Highlights From the FRESH Campaign

These seed grants were funded by Johnson & Johnson and WomanCare Global via the Women Deliver C Exchange Youth Initiative.

By: Nargis Shirazi, FRESH Campaign (Uganda)

Running the FRESH campaign has been an adventure! It started out with learning how to write proposals, thanks to the C Exchange Youth Initiative. Implementing the program has been an opportunity for me to unlearn, learn, and relearn the best practices in managing the project. I do believe that my best lesson learned is that for a project to succeed, one needs to plan. Not just plan for activities, but also plan and be prepared for any challenges along the way. Teamwork is also essential to the success of a project. The only way a project succeeds is when it has a team on the ground shares the same visions and has well outlined and defined responsibilities.

One of the highlights of my program was the launch. It was launched at a family planning conference put on by the Ministry of Health and Marie Stopes. UNFPA Uganda also played a great role in ensuring we had all we needed to make it a success. The second highlight is the unbelievable number of myths and misconceptions that we collected. I personally had no idea that they were so many and I am looking forward to working on a short film based on these myths in relation to teenage pregnancy. Some of the myths we encountered were:

  • Washing with one’s private parts with coke prevent pregnancy and restore virginity in girls
  • Having sex early or with at least four boys helps girls breasts grow big
  • Having sex in the pool or lake helps prevent pregnancy
  • A boy can only be initiated to teen hood after having sex with an older woman
  • Jumping up and down after sex prevents pregnancy
  • Drinking detergent can help terminate a pregnancy
  • When older men have sex with teenagers, this helps them stay young and fit (reason for cross generational sex on the side of men)
  • The lubrication in condoms causes cancer
  • One cannot wear a condom while breaking a girls virginity because it will tear

There were also some unexpected positive outcomes. We started the FRESH clubs and are hoping and working towards ensuring that these clubs spread in the slum communities of Kampala. I never anticipated this to happen but along the way, it became important not only to have the online discussions but also have the small group meetings.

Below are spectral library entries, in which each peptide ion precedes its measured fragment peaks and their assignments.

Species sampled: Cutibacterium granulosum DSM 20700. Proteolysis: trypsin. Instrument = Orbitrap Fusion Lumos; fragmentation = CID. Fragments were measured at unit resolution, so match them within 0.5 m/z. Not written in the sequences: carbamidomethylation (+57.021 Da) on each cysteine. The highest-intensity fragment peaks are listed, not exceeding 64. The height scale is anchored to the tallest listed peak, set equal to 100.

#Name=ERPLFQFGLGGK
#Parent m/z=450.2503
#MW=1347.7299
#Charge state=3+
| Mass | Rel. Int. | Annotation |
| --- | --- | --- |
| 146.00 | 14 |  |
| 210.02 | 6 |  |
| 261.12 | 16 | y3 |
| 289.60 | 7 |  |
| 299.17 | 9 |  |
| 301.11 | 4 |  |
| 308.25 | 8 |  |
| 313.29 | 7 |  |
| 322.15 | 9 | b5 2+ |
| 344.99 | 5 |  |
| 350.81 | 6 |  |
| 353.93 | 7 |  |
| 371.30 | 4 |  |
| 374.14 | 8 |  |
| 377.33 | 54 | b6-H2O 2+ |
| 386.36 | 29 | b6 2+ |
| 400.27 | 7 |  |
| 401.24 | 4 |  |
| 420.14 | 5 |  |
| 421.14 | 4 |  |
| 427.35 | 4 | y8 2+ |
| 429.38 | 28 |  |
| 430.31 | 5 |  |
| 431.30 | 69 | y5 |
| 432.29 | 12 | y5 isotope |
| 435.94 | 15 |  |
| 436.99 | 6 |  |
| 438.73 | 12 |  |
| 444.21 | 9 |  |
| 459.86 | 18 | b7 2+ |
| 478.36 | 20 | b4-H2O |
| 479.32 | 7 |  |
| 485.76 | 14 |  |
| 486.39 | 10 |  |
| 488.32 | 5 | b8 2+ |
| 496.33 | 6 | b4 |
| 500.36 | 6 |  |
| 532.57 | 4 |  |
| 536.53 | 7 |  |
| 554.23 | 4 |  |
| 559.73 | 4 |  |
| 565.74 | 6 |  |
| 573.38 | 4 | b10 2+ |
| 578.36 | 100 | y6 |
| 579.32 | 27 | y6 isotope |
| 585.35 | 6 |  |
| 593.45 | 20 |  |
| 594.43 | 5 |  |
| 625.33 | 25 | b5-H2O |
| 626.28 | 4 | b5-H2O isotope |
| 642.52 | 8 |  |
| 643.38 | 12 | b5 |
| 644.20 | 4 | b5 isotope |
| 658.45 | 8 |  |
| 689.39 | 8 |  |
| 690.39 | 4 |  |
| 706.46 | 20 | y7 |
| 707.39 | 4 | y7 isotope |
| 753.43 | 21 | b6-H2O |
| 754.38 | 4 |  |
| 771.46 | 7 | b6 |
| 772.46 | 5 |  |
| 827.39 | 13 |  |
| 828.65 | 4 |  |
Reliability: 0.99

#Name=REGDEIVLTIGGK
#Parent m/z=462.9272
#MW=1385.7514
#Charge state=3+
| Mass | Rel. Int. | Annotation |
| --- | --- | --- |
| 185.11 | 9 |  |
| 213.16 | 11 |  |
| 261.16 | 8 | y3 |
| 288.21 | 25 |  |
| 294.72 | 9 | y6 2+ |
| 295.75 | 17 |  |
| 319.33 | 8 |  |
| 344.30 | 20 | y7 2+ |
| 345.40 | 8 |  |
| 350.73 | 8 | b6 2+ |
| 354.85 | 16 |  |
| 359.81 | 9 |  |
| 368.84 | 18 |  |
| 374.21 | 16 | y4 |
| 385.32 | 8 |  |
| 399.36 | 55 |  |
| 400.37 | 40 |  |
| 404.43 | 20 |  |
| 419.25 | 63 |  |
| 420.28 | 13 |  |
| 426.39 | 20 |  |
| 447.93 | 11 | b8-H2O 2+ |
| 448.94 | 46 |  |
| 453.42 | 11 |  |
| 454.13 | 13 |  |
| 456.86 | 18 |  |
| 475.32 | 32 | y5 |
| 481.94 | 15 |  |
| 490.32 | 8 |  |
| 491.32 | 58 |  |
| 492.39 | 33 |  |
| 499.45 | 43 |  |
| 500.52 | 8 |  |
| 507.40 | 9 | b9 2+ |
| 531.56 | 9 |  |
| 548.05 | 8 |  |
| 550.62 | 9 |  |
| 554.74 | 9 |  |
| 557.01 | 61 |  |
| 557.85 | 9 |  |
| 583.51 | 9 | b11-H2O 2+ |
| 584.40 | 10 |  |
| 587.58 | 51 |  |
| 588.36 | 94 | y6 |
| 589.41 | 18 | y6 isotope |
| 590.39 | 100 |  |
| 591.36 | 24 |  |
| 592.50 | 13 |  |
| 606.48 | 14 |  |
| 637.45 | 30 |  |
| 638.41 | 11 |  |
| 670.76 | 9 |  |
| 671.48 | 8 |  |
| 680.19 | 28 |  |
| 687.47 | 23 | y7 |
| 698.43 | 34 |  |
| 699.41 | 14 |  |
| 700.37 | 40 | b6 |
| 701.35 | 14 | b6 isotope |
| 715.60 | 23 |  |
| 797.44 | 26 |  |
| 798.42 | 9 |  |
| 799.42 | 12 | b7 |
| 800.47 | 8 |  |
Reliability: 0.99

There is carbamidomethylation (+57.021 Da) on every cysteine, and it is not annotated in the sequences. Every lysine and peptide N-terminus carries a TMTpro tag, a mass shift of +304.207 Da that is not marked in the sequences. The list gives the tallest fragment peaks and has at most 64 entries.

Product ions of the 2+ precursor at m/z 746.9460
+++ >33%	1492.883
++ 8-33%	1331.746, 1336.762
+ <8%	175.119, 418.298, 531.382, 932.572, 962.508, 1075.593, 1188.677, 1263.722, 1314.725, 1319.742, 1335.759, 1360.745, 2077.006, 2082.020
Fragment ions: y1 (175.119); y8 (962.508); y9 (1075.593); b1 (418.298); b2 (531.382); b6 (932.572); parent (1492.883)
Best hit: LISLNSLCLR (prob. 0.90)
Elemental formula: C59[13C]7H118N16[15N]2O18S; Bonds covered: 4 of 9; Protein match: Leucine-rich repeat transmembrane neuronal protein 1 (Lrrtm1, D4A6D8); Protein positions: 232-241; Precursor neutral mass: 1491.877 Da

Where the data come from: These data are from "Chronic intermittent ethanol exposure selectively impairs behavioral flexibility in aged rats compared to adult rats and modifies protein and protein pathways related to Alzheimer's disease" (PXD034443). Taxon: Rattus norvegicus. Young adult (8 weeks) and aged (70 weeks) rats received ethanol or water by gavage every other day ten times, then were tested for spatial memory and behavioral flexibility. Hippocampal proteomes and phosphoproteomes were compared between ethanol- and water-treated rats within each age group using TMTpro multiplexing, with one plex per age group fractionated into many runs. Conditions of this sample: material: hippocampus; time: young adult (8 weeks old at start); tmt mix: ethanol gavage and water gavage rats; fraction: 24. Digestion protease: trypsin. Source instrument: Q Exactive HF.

As I look back, there are quite a number of things I would do differently. One would be to strengthen partnerships. Partnerships are only great when both parties fully share the vision and agree on terms and conditions. If I could rewrite or change the implementation plan, I would include a clause that involves partner roles and expectations. I would also ensure that I have more workmates that are full-time involved in the running of the project. A one man show is a no show because we all have different skill sets and teamwork is a necessity. I would also write a more appropriate budget. We can sometimes be faced with unforeseen costs. That also makes me realize that we need to utilize resources more cautiously. I did not quite understand the importance of a good budget until I started this project. I feel like I could have done better, but one thing is for sure - I have learned a lot from running this project!

I would love to thank Women Deliver and the C Exchange partners for the opportunity not just to initiate my project, but also to learn from it. I would also like to thank my team - the FRESH campaign team of Andrew Ludigo of Street Lights Uganda, my co-founder Dr. William Lubega for all the help with The Medical Concierge Group, Dr. John Bwanika for the Whatsapp pages, Steven Twinomugisha my graphics guru, and all our Twitter and Facebook followers. I would also like to thank the club leadership -Smith, Mark, and Patrick. Thanks goes to UNFPA Uganda, Marie Stopes Uganda, and all the other Street Lights members who turned up for club meetings.

Entry Comments

  1. There are no comments for this entry yet.

Speak Up!
  Remember me next time.
Notify me of follow-up comments.